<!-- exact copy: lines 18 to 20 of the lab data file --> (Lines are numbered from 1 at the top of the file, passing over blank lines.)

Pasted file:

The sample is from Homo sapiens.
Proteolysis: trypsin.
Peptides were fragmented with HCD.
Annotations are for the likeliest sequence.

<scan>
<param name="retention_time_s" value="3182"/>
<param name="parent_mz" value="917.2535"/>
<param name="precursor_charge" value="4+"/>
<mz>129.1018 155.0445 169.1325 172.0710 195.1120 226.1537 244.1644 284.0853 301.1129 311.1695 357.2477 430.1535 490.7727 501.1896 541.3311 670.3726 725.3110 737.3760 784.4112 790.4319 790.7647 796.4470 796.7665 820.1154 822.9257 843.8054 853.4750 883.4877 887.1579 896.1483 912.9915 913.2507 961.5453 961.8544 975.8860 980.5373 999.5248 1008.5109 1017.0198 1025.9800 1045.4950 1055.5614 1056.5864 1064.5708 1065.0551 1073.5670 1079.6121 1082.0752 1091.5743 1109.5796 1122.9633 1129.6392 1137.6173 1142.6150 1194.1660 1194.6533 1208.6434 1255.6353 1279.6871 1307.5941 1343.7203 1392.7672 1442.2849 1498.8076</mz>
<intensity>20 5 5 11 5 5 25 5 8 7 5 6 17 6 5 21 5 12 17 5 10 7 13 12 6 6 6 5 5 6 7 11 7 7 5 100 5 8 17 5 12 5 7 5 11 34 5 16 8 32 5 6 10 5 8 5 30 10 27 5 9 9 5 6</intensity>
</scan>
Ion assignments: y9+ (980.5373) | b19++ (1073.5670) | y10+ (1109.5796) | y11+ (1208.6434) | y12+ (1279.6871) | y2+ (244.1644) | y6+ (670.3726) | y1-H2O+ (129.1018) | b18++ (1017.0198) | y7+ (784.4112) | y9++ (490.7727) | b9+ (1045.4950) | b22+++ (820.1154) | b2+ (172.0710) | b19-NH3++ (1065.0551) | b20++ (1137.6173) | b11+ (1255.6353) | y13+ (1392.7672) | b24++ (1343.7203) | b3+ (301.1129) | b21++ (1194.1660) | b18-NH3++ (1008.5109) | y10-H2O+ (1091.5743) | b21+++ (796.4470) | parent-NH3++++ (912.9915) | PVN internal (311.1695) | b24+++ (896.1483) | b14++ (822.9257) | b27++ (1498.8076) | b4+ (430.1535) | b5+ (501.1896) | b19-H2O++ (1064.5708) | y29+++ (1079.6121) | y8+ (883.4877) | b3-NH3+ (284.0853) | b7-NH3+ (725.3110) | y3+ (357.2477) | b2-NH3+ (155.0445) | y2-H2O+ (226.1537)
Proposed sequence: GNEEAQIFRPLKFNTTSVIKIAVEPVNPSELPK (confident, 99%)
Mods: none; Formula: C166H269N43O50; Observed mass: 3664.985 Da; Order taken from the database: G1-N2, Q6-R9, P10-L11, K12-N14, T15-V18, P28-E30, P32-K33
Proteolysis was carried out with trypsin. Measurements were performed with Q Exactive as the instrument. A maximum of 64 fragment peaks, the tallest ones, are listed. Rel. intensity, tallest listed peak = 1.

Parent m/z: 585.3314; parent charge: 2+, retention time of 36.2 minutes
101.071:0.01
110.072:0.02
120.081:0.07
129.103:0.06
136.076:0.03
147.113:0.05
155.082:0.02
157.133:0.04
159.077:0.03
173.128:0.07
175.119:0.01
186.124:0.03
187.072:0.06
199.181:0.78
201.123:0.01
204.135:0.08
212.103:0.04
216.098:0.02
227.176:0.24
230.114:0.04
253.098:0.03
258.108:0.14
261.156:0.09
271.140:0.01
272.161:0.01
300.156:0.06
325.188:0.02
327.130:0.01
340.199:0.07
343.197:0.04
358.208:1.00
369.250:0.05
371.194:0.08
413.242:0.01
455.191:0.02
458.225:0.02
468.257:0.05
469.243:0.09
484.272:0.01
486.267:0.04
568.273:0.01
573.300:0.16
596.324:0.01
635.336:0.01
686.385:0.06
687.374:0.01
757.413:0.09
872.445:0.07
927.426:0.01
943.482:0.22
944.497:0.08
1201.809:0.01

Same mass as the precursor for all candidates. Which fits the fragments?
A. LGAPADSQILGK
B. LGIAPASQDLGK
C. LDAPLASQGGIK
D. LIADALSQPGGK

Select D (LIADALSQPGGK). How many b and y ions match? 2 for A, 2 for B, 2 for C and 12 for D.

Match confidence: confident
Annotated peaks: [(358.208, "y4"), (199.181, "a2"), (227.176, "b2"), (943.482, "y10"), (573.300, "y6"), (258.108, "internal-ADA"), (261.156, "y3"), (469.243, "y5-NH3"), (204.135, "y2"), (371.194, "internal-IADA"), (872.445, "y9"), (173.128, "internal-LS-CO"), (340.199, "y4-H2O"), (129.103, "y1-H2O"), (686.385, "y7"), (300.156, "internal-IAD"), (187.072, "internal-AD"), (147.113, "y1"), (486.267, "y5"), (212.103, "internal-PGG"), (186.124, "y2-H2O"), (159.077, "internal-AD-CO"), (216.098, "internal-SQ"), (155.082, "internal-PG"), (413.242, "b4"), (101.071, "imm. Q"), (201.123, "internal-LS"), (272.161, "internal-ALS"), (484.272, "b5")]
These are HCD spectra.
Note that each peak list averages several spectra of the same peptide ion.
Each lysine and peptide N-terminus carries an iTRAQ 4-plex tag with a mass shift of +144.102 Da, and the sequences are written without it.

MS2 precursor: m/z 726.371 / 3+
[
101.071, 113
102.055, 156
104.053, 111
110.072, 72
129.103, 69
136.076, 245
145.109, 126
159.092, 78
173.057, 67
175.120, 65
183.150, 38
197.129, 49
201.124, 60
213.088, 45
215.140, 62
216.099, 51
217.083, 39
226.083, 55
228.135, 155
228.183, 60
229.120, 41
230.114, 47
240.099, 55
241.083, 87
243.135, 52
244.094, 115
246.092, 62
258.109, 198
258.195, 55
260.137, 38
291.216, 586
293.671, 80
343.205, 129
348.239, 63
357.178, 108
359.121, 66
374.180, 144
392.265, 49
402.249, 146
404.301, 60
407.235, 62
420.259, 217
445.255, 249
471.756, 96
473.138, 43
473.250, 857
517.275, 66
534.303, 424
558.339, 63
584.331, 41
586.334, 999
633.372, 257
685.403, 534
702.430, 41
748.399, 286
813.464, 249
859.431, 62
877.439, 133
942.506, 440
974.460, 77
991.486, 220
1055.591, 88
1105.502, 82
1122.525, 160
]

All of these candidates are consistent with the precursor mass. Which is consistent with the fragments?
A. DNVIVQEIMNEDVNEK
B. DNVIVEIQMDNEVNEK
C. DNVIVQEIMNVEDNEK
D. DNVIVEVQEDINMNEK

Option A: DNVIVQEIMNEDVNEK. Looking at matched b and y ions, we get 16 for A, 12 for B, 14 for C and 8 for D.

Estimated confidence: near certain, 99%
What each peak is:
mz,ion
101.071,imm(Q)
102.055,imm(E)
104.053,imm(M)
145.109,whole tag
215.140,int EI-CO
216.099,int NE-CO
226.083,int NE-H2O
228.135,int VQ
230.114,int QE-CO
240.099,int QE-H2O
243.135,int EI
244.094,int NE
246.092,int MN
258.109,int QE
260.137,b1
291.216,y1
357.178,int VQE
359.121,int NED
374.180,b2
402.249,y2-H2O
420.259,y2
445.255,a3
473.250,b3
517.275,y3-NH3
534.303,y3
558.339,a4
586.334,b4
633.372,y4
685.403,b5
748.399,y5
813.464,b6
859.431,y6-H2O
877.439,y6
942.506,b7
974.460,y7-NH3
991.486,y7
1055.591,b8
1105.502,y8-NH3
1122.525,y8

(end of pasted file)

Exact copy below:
110.072:0.02
120.081:0.07
129.103:0.06